Concerned about potential violence at the Department of Motor Vehicles office, Schoharie County supervisors Friday agreed to armed part-time deputies guard the office.
In addition to having a deputy guard the office, supervisors also agreed to buy a surveillance system for DMV, which has been housed at Lancaster Development in Richmondville since the flood.
Security may also be beefed up at other county locations.
After observing a moment of silence to remember those who had died in the Newtown, Connecticut tragedy a week prior, Chairman Harold Vroman said that something has to be done about safety in the county office and the DMV.
"It's wide open, anybody can walk in here," Mr. Vroman said of the county building.
He proposed having one entrance into the county building in Schoharie with someone posted in the lobby.
As for the DMV office, supervisors agreed in the fall to install a buzzer system that was to ring into the garage at Lancaster Development if there was any trouble.
Mr. Vroman said supervisors needed to upgrade security at DMV but some supervisors, citing a response time of up to 20 minutes by police, said the buzzer system was not sufficient.
Middleburgh Supervisor Jim Buzon said it was not right to have the buzzer ring into Lancaster Development if there was a problem but said there needed to be a system.
"We can't stone wall this any further," he said.
Larry Bradt of Carlisle said the answer was an armed guard.
"The only thing that's going to stop a bad guy with a gun is a good guy with a gun," he said. Anything else and we're just fooling ourselves."
There have been at least three incidents, not including shouting customers, in which police could have been called to the DMV office this year.
He suggested having a buzzer ring into a law enforcement office and not the garage but Sheriff Tony Desmond said the issue had been discussed and he suggested two possible solutions.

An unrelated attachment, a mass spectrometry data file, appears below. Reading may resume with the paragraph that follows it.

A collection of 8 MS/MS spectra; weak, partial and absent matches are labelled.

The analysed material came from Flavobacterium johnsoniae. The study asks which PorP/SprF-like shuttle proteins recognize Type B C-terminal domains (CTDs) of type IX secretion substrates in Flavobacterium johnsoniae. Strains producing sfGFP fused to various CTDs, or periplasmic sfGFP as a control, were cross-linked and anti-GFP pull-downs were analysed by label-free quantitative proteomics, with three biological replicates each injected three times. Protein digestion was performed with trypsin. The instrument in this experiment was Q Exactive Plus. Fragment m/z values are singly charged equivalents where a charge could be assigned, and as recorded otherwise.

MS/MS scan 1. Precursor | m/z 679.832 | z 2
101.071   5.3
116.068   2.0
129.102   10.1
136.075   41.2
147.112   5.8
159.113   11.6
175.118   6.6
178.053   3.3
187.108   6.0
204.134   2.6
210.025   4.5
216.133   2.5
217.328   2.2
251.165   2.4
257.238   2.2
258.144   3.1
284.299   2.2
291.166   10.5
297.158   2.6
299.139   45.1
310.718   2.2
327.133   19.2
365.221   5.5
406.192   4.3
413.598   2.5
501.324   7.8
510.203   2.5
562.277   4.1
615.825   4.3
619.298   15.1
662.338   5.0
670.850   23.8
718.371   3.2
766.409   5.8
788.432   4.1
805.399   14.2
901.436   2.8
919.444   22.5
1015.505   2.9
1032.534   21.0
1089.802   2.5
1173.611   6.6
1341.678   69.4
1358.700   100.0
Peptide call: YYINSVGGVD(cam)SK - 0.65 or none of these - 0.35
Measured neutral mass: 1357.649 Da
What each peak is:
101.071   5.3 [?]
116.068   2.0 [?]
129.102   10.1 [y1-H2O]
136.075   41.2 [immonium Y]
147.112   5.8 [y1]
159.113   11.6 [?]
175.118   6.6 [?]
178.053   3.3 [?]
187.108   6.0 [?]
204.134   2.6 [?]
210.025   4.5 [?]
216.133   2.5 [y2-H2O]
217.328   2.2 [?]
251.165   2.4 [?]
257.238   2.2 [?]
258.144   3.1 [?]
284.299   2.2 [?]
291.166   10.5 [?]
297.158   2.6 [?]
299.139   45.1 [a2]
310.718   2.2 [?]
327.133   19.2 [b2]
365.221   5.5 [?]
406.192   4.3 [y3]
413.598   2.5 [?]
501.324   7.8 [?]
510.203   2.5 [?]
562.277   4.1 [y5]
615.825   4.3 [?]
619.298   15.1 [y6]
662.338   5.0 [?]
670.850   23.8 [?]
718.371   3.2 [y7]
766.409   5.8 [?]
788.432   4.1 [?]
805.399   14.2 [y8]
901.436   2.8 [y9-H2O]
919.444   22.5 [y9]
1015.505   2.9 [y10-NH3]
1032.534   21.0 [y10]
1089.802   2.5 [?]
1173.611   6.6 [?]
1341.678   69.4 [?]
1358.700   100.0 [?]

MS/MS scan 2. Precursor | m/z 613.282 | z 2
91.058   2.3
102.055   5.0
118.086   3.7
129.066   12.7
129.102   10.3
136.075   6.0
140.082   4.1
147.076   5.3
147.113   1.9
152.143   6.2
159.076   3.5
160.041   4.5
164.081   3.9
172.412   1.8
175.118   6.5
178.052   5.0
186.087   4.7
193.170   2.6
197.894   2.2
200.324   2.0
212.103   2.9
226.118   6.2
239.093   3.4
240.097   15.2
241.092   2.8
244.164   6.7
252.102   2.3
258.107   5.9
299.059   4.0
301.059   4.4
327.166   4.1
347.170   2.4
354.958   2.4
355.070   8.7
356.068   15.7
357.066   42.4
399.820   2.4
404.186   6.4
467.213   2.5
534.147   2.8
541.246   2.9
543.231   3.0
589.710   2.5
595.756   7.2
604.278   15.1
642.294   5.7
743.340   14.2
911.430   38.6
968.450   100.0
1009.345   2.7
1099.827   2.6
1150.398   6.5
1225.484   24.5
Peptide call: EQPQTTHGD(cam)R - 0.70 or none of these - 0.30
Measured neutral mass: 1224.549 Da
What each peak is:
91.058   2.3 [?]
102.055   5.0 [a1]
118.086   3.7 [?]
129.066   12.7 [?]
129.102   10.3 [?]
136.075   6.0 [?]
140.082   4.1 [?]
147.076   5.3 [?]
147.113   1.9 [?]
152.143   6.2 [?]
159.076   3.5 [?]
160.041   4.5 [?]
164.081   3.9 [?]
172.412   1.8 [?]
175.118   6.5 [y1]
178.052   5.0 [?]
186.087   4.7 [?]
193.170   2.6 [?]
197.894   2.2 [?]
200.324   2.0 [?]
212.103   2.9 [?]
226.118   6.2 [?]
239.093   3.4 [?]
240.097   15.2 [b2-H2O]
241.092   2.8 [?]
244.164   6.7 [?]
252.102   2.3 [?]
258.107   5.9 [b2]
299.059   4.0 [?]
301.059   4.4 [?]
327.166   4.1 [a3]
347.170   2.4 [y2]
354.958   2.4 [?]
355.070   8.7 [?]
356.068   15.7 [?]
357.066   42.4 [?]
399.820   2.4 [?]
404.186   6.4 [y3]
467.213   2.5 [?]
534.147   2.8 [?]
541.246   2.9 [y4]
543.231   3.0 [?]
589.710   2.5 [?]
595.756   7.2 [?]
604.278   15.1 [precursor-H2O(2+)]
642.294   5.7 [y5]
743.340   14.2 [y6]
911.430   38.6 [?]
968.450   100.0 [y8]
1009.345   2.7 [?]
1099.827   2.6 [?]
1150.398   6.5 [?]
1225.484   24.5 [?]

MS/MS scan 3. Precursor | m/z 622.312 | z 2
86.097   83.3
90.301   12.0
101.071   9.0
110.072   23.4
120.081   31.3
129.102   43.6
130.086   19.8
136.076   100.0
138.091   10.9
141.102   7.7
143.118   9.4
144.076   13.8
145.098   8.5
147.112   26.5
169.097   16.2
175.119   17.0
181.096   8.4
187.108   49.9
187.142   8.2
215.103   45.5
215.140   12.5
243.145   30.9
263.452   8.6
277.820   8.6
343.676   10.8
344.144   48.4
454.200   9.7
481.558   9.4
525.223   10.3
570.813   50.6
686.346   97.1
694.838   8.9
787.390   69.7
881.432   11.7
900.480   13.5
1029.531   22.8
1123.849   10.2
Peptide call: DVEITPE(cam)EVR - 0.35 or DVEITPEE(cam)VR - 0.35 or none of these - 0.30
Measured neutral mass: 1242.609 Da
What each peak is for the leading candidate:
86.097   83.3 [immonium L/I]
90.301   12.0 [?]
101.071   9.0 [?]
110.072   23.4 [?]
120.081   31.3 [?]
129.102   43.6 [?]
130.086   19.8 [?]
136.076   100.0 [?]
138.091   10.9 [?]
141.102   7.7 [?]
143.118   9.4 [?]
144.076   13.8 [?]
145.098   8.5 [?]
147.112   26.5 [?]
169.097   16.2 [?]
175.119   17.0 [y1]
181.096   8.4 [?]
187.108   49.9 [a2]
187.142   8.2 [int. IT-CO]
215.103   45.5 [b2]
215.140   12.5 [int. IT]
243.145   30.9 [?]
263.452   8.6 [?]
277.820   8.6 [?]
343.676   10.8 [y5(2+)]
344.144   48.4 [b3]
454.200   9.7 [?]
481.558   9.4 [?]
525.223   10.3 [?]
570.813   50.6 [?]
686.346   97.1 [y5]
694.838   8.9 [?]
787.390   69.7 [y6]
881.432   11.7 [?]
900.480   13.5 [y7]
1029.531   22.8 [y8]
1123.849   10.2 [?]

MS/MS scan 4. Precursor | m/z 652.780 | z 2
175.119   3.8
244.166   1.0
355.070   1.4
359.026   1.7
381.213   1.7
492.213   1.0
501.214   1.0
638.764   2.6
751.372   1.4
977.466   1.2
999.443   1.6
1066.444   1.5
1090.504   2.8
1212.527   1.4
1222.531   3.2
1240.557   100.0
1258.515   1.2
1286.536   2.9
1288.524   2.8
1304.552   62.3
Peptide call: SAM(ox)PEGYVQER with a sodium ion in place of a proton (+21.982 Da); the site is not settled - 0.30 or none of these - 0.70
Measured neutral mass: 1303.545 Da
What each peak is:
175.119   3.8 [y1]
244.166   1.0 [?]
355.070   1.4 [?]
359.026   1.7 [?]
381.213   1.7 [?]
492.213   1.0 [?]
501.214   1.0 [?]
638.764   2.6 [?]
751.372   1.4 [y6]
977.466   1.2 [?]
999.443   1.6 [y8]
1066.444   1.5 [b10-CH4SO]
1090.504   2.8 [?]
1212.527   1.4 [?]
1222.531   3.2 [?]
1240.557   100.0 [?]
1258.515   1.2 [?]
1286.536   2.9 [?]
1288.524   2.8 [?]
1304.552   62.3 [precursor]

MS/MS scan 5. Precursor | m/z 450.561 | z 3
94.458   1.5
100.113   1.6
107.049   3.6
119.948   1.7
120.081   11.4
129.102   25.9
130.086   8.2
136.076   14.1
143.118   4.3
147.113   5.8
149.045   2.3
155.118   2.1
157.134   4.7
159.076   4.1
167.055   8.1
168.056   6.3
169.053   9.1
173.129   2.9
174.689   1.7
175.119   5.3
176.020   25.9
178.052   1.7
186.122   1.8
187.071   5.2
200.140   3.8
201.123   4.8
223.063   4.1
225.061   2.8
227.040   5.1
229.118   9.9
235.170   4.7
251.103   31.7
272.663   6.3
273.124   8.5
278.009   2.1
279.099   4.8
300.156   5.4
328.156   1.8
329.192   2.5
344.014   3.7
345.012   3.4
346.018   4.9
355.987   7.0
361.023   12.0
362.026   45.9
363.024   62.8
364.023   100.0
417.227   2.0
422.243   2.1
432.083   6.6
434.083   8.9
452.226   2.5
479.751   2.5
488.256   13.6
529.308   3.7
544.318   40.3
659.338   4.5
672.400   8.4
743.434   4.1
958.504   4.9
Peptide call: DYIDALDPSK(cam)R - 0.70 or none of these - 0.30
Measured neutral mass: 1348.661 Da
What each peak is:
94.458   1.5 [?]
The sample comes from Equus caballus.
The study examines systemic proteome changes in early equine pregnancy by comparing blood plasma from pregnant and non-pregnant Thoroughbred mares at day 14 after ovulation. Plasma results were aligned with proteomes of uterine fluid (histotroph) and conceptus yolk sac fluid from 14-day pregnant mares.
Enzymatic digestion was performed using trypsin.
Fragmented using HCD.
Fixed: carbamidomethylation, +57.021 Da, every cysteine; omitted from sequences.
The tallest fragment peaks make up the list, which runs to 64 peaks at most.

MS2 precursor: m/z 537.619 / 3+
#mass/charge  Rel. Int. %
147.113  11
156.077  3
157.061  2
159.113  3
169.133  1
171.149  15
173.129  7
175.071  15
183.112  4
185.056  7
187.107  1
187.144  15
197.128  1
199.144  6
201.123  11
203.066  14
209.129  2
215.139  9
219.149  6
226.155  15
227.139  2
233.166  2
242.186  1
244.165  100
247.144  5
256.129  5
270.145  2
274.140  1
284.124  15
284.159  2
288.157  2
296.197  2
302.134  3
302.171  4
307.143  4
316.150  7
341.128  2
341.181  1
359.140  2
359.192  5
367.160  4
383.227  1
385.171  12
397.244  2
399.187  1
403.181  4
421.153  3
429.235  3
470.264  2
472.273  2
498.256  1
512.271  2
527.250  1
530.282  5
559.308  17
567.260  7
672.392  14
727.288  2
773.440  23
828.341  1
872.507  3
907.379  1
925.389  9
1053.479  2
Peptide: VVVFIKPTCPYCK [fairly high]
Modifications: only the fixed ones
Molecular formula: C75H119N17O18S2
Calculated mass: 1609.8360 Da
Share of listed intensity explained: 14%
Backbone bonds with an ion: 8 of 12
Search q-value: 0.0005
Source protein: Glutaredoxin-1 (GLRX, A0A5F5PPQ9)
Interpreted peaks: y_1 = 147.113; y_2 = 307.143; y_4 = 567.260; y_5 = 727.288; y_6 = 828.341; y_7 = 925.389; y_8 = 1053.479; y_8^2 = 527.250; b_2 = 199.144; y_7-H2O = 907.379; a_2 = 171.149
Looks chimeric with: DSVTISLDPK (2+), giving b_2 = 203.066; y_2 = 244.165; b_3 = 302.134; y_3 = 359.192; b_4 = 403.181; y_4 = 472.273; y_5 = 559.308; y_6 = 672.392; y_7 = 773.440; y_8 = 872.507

Sheriff Desmond said the county could contract with a security firm for an armed officer, which would not be as expensive as a full-time deputy, or have a surveillance system installed in the DMV office.
In the end, supervisors ended up agreeing to buy the surveillance system and hire two part-time deputies and have a pool of four part-timers who could rotate and guard the office. The deputies will guard the office in all hours of operation until the system is installed. After the system is installed, the deputies will guard the office for a few hours a day but will be available for other duties if needed. The Sheriff said the deputies could be used in schools, if requested by school officials.
The security cameras will be tied into the county dispatch center via telephone line and if activated by a DMV employee, the picture will come on at dispatch. An officer, if not already on duty, will be dispatched to the office and the dispatcher will be able to update the officer on what is happening in the office, Sheriff Desmond said.
Once the DMV office is moved back to the county building, probably next May, the surveillance system can be moved to the county building.
Sheriff Desmond said he has about $14,000 in the budget for part-time officers.
Just having a surveillance system would be cheaper than having a guard but Schoharie Supervisor Gene Milone said money should not be an object.
"You can't put a price tag on human life," he said. "I have a problem with response time. Without physical presence, it's an open door."
Treasurer Bill Cherry said funds can be found in the budget to pay for part-time deputies to cover DMV for five months.
Mr. Buzon said he was concerned about having an armed person at the office.
If an armed person comes into the office, he said, it could result in a direct confrontation and gun fire.
"I'm nervous with putting someone who's armed in there right away," he said.
Mr. Buzon asked that the Sheriff get cost estimates on a surveillance system and Sheriff Desmond returned later in the meeting and said it would cost $5,000 to install the system plus $384 a year for maintenance.
Fulton Supervisor Phil Skowfoe said supervisors should have put more thought into a decision before making "a snap decision."
A camera system would have sufficed, he said.
Mr. Bradt noted that the county cannot protect "everyone, everywhere."
Sheriff Desmond said he would be able to have a deputy on duty at the DMV for at least a few hours on Monday, Christmas eve.